SARATOGA SPRINGS, N.Y. -- The New York Racing Association is planning to reconstruct the Wilson Chute at Saratoga Race Course, which will allow one-mile races to be run on the main dirt track during the summer meet.
A chute is an extension of the backstretch or homestretch of a track and is used to allow for a straight running start. The Wilson Chute was part of the 1902 Master Plan for the track and was designed by landscape architect Charles Leavitt, Jr. It was dismantled after the 1972 season to accommodate additional parking and brought back in 1992 for 25 races.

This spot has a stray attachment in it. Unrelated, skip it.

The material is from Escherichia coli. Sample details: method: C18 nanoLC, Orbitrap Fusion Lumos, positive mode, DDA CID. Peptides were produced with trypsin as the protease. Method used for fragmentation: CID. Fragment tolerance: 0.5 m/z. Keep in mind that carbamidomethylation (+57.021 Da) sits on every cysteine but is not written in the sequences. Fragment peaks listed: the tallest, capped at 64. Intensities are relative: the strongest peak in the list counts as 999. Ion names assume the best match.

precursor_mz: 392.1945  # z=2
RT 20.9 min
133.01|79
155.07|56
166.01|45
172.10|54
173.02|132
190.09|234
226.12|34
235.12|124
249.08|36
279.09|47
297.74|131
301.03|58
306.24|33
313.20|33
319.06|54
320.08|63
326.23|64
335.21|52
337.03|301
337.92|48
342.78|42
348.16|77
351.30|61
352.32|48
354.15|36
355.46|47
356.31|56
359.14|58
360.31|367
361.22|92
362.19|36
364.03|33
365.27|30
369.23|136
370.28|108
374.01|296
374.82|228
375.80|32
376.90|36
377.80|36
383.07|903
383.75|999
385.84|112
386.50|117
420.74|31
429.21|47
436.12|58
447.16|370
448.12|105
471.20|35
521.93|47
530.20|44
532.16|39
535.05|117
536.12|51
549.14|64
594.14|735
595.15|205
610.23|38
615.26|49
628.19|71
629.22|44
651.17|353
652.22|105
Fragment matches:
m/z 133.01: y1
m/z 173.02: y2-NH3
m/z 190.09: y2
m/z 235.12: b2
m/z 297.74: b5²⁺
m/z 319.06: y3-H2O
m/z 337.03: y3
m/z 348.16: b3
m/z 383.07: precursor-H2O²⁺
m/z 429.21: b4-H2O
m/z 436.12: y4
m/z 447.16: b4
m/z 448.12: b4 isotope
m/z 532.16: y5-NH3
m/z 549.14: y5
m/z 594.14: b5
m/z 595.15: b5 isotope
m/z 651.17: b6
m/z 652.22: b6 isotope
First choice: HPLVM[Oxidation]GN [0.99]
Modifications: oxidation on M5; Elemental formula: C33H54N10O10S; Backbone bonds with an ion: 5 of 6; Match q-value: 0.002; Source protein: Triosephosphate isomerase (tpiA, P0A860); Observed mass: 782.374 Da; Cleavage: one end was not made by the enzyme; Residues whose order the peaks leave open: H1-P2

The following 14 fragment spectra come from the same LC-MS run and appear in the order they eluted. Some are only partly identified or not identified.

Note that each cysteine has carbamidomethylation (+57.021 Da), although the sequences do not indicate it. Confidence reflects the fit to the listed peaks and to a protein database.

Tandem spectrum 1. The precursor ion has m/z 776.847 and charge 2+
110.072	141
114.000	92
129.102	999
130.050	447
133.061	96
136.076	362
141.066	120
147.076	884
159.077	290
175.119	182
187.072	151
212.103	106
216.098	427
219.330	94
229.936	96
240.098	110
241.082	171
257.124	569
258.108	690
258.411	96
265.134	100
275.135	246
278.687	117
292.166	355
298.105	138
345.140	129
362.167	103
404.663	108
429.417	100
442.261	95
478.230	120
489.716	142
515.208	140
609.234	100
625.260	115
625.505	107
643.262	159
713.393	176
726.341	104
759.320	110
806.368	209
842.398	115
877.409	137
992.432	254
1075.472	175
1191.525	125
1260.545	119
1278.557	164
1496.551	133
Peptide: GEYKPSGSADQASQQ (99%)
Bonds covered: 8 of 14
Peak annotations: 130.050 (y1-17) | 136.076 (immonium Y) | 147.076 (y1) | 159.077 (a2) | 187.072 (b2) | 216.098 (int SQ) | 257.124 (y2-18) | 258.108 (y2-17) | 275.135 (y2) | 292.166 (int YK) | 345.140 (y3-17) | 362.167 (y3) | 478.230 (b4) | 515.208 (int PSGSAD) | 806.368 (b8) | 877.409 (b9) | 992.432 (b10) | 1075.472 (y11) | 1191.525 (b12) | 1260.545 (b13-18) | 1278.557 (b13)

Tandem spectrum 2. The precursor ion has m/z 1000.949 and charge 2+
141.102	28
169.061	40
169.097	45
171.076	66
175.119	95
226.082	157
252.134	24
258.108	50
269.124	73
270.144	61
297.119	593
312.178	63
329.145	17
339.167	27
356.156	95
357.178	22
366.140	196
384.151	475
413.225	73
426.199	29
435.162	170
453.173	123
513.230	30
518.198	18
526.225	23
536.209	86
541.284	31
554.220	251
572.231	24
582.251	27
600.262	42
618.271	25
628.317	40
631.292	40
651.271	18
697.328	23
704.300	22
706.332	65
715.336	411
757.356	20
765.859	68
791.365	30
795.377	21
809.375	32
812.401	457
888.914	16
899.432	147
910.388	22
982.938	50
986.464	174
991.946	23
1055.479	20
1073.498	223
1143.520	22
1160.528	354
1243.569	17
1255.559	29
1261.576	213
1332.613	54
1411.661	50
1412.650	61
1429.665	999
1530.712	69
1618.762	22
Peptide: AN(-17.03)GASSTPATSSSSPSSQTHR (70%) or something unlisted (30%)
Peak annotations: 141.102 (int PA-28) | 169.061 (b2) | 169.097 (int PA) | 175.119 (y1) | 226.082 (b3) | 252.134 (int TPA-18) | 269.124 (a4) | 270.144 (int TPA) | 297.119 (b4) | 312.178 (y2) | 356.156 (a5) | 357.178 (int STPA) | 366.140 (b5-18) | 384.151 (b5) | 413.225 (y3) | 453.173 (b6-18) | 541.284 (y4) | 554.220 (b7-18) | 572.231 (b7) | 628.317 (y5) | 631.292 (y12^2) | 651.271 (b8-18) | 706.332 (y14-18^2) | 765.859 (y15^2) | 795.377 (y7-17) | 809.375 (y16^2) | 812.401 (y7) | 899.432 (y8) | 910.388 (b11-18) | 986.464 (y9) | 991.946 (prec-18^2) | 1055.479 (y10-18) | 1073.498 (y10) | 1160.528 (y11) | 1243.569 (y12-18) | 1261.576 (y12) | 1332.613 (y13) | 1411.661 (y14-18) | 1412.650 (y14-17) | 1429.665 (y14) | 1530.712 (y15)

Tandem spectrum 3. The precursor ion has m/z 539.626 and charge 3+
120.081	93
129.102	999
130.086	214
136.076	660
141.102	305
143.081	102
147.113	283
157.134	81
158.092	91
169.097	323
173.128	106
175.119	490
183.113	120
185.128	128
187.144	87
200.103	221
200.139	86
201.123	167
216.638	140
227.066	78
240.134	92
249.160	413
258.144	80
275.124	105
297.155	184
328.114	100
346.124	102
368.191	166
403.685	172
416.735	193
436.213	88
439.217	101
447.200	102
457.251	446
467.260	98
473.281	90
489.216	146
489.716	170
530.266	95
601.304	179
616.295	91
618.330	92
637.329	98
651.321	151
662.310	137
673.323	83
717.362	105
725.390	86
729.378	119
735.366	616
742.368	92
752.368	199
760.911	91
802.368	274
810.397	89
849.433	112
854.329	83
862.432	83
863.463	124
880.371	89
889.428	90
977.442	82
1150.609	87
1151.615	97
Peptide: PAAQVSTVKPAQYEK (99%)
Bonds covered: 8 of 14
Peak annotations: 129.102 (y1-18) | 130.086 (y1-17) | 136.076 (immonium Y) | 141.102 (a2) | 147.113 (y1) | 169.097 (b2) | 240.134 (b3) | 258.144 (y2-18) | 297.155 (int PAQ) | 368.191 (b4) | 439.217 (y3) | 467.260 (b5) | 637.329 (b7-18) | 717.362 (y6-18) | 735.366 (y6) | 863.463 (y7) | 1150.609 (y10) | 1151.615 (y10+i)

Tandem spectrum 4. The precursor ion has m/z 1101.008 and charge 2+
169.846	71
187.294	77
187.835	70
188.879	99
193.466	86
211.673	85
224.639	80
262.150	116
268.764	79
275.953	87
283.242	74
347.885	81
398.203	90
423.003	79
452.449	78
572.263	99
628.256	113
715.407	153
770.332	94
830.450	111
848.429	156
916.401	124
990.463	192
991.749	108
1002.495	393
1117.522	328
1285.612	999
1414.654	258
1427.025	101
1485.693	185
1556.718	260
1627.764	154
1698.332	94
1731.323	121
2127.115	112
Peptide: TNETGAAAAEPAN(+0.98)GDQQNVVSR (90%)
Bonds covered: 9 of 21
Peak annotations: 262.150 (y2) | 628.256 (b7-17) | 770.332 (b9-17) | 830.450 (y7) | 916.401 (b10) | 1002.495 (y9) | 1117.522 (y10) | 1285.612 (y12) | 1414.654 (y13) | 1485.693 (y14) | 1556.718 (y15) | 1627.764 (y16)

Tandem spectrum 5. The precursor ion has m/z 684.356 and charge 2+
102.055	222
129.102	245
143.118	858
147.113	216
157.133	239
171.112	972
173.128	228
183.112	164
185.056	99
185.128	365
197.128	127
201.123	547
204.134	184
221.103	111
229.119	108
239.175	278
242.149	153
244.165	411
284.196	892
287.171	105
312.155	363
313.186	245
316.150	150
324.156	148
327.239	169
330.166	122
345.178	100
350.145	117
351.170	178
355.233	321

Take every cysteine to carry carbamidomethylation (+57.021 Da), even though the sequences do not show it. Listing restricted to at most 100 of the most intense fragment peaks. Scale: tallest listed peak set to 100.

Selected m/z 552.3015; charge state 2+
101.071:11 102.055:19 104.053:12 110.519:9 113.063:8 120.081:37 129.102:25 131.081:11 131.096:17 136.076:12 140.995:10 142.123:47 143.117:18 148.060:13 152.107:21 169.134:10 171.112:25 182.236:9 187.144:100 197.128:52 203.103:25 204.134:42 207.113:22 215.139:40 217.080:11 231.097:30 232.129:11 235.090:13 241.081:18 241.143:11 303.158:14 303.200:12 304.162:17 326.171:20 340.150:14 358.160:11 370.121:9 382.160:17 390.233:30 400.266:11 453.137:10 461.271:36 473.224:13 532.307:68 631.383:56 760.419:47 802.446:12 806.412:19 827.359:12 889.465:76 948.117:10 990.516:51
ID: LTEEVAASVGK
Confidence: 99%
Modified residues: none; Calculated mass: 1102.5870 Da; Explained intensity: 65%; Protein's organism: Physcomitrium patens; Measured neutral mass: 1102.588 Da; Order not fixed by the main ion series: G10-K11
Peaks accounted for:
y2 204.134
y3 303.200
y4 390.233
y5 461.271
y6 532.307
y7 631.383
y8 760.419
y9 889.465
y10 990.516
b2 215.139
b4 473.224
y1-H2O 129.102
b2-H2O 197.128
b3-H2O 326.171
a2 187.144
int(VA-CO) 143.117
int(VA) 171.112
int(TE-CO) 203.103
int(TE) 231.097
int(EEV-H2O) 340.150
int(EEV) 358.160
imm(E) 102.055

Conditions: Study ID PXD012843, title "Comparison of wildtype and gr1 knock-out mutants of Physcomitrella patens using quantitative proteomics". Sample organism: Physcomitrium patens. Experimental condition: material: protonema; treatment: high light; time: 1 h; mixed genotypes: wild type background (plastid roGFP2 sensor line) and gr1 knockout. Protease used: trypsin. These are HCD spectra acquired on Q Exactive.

"It's a thrill to be able to reconstruct a historic element of Saratoga in a way that will undoubtedly prove beneficial to the summer meet," Glen Kozak, NYRA's senior vice president of operations and capital projects, said in a statement.
NYRA said the reconstruction will follow the route of the original chute along the Clubhouse Turn.
The Wilson Chute was named for Richard T. Wilson, a banker and president of the Saratoga Racing Association in the early years of the 20th century. He was among a group of investors who purchased Saratoga Race Course in 1900 and oversaw major capital improvements to the track's facilities.
Racing at Saratoga begins in mid-July and ends on Labor Day.